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So, if I put one on the panel, how is that ANY different than the one just on the other side of the wall at the main disconnect?
I didn't know your main panel was just on the other side of the wall, I thought it was way out at the pole. Since it's so close to the main panels, I don't think you need any more unless you want one at the well, but it's your decision. The more you have, the better protection you have.
 
  #16  
Old 11-08-13, 06:50 PM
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Yeah, its a wierd setup. I have a light pole with a meter and a 200A disconnect. The house is about 50-75' from it. At the house is another 200A disconnect where it all goes inside to the panel where all the circuit breakers are.

If I put the surges on the wells, do i just hook them up the same way as I would at the panel...black/black, black/red, ground/ground?
 
  #17  
Old 11-09-13, 06:43 AM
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If I put the surges on the wells, do i just hook them up the same way as I would at the panel...black/black, black/red, ground/ground?
That sounds right, but I'd just follow the mnufacturer's instructions.
 
  #18  
Old 11-09-13, 10:07 AM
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The manufacturers instructions say to put it on the panel!
 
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Old 11-09-13, 12:28 PM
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The manufacturers instructions say to put it on the panel!
Then just return it, you don't need it anyway.
 
  #20  
Old 11-10-13, 05:26 PM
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Probably going to exactly that.

Thanks for the help!!
 
  #21  
Old 11-11-13, 02:33 AM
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The book Wiring a House, For Pros By Pros, by Rex Cauldwell deals with well pump surges in chapter 14. It explains how and why wells attract lightning, how that ruins pumps and why it backfeeds into the house. It recommends surge protection at each well just like Tesco does. So do I.
 
  #22  
Old 11-11-13, 12:39 PM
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OK, so I can still use these whole house surges. I just hook them up to the wires in the control box at teh well pump. black/black, black/red, ground/ground.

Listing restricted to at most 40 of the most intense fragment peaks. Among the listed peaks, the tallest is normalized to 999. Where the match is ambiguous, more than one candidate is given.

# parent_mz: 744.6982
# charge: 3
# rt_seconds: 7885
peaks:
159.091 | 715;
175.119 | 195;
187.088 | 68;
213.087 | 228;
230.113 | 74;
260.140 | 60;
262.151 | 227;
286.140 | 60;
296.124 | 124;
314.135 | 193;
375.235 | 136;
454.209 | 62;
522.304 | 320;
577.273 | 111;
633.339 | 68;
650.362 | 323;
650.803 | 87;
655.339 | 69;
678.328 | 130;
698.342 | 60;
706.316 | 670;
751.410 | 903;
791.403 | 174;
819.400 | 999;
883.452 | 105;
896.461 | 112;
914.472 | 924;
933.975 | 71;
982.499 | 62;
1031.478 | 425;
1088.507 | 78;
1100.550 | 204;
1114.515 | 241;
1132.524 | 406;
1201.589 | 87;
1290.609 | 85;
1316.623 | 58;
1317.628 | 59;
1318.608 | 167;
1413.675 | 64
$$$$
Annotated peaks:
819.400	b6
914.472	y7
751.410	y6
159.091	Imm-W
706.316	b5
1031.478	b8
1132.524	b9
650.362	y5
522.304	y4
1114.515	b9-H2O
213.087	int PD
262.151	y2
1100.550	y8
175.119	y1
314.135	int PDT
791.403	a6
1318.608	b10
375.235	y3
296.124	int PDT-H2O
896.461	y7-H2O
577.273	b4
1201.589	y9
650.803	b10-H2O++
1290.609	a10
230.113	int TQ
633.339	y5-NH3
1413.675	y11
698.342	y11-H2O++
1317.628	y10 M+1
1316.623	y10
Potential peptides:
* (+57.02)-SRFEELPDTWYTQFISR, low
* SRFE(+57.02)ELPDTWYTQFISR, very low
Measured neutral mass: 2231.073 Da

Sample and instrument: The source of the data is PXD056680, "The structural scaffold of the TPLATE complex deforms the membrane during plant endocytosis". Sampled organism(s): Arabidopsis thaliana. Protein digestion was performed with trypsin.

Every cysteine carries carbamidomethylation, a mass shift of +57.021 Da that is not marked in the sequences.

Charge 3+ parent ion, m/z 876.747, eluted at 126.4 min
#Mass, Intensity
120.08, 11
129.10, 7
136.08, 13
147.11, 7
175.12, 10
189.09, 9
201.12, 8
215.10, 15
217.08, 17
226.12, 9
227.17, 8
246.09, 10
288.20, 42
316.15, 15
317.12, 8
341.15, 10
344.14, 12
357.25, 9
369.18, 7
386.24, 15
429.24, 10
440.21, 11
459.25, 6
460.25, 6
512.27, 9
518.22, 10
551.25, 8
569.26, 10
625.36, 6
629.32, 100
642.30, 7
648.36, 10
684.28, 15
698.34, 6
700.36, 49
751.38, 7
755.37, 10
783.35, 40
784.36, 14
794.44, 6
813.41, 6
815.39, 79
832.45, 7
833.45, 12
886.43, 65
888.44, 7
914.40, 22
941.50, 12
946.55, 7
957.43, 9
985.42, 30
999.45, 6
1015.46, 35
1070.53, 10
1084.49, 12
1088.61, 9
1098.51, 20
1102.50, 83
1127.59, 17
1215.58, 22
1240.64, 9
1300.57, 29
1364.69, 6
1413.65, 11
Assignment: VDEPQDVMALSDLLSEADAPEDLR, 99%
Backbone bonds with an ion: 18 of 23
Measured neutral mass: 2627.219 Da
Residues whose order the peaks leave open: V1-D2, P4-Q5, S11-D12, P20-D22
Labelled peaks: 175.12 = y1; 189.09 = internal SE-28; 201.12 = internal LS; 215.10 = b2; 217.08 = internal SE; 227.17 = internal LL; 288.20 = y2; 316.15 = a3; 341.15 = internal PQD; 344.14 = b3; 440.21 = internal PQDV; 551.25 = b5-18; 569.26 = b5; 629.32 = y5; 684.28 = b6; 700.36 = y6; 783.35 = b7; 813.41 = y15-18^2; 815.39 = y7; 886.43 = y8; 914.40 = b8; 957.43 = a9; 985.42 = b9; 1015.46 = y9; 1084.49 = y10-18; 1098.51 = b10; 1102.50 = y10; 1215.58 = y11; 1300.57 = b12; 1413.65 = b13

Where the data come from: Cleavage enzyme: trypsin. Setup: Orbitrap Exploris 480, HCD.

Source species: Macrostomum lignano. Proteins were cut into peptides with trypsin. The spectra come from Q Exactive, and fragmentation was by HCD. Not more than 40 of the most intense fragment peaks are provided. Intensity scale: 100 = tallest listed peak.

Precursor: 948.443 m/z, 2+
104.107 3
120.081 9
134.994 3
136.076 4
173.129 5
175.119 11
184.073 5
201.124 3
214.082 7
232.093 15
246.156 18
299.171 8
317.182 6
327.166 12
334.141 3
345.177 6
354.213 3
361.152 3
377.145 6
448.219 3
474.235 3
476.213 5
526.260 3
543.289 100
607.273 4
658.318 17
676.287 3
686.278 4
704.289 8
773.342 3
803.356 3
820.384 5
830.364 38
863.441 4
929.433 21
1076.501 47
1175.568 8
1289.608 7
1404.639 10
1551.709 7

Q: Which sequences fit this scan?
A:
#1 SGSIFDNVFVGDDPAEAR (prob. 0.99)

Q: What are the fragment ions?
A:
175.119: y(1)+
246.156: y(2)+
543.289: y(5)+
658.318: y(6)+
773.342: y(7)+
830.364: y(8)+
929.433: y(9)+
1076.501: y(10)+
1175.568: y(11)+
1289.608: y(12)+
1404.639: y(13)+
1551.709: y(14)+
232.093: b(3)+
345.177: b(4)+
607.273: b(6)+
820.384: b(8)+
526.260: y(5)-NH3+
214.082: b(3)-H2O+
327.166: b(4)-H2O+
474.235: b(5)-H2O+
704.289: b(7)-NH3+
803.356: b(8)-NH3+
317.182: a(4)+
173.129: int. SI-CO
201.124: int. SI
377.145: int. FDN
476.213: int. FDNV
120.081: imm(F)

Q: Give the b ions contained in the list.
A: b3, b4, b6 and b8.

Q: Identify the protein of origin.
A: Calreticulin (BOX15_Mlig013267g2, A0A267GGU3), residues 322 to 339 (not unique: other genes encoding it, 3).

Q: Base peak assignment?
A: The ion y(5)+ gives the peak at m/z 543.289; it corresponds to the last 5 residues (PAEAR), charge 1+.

#23  
Old 11-11-13, 03:23 PM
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OK, so I can still use these whole house surges. I just hook them up to the wires in the control box at teh well pump. black/black, black/red, ground/ground.


If I put the surges on the wells, do i just hook them up the same way as I would at the panel...black/black, black/red, ground/ground?

That sounds right, but I'd just follow the manufacturer's instructions
.........................................
 
  #24  
Old 11-07-14, 02:46 AM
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I know this is an old thread but I just wanted to make sure anyone reading this fully understands that a lightning strike/surge can definitely travel thru the ground to knock out a deep well pump or even an above ground shallow well if it is connected with metal piping. There are many examples of lightning striking a tree or fence line from up to a half mile away and taking out a pump. It does not have to originate from the power lines and can backfeed from the earth to the service panel. There ultimately is no protection from a strike..... only protection that mitigates lower powered surges that can be absorbed by strategically placed surge protectors.
 
  #25  
Old 11-07-14, 06:20 AM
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an above ground shallow well
I'd like to see one of those!
 
  #26  
Old 11-07-14, 05:24 PM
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> There ultimately is no protection from a strike..... only protection that mitigates
> lower powered surges that can be absorbed by strategically placed surge protectors.

Your telco's switching computer is connected to subscribers all over town. It suffers about 100 surges with each thunderstorm. How often is your town without phone service for four days while they replace that computer? Never? Because protection from a direct strike is that well proven and that effective.

Yes a surge can be incoming via the well pump. Install effective protection so that the surge connects to earthborne charges some four miles away without passing through a pump or house. Unfortunately, many assume a surge protector will do what something completely different (surge protection) must do. Suffer damage. Then assume (using observation) that nothing can avert such damage.

Direct lightning strikes without damage even to a protector are routine. But that means learning about the 'art'. Protector is simple dumb science. What makes it effective is what it connects to - the protection. Protection means hundreds of thousands of joules dissipate harmlessly without damage. But again, this is an art based in a well proven science.

Protection is always about the path a surge current takes from the cloud to those distant charges. A path that is destructive only if a homeowner fails to provide a lower impedance and non-destructive path outside a building and around that pump.

Direct strikes without damage to munitions dumps are routine. Electronics atop the Empire State Building suffer 23 direct strikes annually without damage. This reality has been understood for over 100 years. For a homeowner, that means learning what actually does protection. And disposing of the so many and more widely believed urban myths.

A direct strike without damage is so routine that damage is considered a human mistake. Even a protector must remain functional. Yes, this is an art. Mistakes happen. But damage means a mistake exists. Learn from those mistakes and the resulting damage.

BTW, any protector that absorbs surges is best called a scam. And explains why surge damage happens. Superior protectors absorb less energy. Protectors that must absorb surges are only for transients too tiny to even harm appliances. Effective protection means one can always say where hundreds of thousands of joules harmlessly dissipate. Protection is about a surge current that remains outside a house and not through any well pump.